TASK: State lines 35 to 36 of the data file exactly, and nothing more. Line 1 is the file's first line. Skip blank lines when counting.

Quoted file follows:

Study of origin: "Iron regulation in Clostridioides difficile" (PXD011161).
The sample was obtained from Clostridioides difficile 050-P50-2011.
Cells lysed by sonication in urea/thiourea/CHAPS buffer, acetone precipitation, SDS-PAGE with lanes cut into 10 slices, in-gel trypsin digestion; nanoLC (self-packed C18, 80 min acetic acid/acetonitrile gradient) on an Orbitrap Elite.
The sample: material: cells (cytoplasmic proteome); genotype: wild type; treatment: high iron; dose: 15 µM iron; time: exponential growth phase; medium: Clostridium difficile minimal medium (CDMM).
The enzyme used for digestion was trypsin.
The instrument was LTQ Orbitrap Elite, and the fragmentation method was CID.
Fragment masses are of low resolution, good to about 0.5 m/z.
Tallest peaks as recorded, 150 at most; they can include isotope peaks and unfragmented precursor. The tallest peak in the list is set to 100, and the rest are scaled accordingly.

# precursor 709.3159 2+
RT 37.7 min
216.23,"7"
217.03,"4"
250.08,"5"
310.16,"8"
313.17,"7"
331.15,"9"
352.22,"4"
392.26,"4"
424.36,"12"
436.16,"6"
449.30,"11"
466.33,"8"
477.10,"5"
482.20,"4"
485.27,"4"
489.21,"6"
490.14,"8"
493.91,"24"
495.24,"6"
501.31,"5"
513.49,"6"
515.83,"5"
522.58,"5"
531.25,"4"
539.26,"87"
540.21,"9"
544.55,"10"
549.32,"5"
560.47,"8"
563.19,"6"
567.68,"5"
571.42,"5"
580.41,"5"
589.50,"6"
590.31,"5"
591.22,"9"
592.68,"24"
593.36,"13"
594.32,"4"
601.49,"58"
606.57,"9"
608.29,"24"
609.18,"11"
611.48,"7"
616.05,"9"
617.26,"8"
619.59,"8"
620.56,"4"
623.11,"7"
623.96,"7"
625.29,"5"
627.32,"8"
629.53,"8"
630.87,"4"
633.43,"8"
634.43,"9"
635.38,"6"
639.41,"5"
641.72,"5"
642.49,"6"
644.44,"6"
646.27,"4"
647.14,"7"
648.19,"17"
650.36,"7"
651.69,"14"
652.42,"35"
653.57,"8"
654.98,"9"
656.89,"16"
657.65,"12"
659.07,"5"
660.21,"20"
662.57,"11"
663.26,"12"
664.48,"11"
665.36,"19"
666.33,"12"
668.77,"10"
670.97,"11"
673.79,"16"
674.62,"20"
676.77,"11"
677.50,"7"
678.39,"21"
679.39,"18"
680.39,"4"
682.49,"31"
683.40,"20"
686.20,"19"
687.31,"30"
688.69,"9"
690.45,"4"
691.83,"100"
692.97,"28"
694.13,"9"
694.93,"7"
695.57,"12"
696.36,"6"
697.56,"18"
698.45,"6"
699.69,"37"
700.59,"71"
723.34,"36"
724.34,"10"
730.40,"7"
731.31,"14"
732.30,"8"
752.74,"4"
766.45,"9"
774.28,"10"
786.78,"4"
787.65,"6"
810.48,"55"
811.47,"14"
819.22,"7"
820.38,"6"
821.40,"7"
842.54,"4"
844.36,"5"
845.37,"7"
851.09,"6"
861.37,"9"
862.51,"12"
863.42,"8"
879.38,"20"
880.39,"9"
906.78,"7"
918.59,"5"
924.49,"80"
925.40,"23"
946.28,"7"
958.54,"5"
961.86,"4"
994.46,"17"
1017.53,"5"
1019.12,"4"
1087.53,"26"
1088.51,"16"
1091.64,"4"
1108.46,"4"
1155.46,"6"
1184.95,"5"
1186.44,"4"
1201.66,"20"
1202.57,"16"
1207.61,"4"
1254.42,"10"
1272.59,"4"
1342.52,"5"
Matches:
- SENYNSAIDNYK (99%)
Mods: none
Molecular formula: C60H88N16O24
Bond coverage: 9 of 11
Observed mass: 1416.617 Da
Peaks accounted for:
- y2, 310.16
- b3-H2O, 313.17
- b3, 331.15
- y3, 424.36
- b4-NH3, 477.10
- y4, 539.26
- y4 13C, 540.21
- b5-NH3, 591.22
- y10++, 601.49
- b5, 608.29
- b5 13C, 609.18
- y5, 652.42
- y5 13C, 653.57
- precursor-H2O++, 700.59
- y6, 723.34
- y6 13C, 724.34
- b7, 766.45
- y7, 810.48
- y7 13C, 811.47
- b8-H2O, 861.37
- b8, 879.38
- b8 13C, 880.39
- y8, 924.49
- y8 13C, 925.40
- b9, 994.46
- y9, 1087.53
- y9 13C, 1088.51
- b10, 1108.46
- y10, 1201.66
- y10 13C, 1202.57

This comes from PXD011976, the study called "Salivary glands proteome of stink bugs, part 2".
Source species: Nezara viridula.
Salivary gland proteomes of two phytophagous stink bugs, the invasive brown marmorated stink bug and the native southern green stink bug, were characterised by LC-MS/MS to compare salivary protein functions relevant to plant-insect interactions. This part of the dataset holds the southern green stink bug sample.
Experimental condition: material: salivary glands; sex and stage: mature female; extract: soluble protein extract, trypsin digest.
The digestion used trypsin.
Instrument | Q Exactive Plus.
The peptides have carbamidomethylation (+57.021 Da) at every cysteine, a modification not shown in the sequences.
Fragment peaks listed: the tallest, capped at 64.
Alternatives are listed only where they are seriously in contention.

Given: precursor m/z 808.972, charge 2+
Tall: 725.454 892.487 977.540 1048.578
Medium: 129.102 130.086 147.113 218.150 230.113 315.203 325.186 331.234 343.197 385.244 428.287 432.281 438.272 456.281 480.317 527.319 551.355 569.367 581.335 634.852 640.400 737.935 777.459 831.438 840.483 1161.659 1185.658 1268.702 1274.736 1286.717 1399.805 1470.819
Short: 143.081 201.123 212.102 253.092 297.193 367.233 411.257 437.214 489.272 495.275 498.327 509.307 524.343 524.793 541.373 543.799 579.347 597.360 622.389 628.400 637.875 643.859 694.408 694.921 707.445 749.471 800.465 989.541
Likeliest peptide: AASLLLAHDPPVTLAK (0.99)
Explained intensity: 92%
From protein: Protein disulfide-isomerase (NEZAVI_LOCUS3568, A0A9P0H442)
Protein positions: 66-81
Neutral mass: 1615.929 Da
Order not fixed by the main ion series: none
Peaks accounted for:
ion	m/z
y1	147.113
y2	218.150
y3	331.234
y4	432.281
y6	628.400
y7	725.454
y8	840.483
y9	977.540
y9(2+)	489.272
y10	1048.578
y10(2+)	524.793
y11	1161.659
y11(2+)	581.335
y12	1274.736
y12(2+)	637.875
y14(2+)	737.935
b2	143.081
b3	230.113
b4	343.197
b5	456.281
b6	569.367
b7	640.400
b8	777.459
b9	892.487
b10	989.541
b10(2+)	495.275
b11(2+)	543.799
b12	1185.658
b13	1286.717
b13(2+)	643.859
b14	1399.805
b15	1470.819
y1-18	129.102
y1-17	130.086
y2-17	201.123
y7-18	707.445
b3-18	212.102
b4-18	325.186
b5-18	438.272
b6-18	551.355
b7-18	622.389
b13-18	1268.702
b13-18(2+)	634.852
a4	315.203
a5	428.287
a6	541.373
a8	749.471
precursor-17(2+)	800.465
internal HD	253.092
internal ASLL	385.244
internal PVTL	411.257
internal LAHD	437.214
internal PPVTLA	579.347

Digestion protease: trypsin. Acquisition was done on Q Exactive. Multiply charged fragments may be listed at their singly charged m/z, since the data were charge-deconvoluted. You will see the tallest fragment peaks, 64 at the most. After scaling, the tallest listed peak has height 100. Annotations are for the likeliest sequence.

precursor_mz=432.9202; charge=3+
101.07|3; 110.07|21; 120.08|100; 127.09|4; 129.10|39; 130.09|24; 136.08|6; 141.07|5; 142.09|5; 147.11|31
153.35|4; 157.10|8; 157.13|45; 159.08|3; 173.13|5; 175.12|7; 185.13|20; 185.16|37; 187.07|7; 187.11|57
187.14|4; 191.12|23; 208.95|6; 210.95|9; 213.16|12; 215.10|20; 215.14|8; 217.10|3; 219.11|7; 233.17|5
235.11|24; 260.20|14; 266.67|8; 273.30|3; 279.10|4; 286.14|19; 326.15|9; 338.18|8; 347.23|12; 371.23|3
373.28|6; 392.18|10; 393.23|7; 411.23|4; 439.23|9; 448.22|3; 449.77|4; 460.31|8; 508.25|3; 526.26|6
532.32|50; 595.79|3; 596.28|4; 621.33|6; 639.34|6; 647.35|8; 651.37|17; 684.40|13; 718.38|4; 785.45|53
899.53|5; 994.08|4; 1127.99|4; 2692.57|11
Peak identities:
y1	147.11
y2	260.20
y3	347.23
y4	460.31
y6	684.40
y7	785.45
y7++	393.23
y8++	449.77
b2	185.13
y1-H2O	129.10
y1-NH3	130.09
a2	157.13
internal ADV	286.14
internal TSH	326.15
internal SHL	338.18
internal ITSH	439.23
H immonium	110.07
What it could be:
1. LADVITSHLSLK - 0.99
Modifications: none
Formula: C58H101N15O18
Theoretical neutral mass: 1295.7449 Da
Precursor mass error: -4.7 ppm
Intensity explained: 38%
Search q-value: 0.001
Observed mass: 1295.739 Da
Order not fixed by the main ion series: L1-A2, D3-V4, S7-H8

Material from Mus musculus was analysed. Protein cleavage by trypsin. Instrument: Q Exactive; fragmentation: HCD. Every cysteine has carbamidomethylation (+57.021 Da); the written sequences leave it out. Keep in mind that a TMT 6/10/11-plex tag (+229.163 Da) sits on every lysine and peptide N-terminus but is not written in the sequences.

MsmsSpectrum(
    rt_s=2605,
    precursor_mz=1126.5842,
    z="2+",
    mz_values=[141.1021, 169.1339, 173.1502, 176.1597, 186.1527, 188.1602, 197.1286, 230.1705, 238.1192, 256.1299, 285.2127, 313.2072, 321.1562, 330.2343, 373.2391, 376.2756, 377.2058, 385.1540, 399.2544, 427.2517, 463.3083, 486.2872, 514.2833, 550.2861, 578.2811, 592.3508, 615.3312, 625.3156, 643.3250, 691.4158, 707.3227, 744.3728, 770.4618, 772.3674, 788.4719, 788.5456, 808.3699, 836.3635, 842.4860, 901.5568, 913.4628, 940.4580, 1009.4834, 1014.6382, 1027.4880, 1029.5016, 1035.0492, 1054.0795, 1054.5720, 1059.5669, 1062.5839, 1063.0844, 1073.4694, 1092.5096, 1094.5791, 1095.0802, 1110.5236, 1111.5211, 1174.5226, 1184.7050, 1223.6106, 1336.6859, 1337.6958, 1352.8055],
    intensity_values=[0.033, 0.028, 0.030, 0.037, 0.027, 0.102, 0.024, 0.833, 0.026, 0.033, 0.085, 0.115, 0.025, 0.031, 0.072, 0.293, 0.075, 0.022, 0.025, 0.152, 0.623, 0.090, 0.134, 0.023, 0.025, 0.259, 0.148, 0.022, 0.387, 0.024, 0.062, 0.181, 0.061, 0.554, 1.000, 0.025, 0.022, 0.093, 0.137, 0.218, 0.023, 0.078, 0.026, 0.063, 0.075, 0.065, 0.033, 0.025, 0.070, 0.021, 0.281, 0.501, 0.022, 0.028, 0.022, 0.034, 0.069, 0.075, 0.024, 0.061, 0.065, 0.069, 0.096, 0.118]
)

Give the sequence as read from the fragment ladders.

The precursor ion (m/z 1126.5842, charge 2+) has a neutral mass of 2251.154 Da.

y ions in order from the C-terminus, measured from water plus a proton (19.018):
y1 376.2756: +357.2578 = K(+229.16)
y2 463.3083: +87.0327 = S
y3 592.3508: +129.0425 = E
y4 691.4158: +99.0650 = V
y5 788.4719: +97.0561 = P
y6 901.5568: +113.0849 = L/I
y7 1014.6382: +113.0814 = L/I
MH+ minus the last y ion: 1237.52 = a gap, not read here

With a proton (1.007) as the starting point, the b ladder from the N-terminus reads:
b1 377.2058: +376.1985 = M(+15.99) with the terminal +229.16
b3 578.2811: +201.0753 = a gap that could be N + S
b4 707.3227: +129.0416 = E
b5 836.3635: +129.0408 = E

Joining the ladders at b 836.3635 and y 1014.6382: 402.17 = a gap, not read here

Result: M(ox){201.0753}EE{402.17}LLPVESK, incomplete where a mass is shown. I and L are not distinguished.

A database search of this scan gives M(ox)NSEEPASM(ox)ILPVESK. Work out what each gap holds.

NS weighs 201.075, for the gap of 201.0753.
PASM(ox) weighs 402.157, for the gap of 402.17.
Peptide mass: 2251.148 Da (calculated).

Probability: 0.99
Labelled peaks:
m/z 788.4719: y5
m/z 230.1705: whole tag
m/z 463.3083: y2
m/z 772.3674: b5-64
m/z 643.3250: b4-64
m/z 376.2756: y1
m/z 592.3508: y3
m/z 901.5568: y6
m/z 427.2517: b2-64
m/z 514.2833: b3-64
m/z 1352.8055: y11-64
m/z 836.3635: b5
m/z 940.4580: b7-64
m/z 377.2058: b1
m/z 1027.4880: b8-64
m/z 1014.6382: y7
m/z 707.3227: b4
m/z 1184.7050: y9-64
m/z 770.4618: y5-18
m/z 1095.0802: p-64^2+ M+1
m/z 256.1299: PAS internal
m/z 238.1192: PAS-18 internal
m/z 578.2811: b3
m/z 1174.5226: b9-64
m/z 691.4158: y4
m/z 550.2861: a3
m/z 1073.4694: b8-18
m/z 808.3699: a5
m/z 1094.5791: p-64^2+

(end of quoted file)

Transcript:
539.26,"87"
540.21,"9"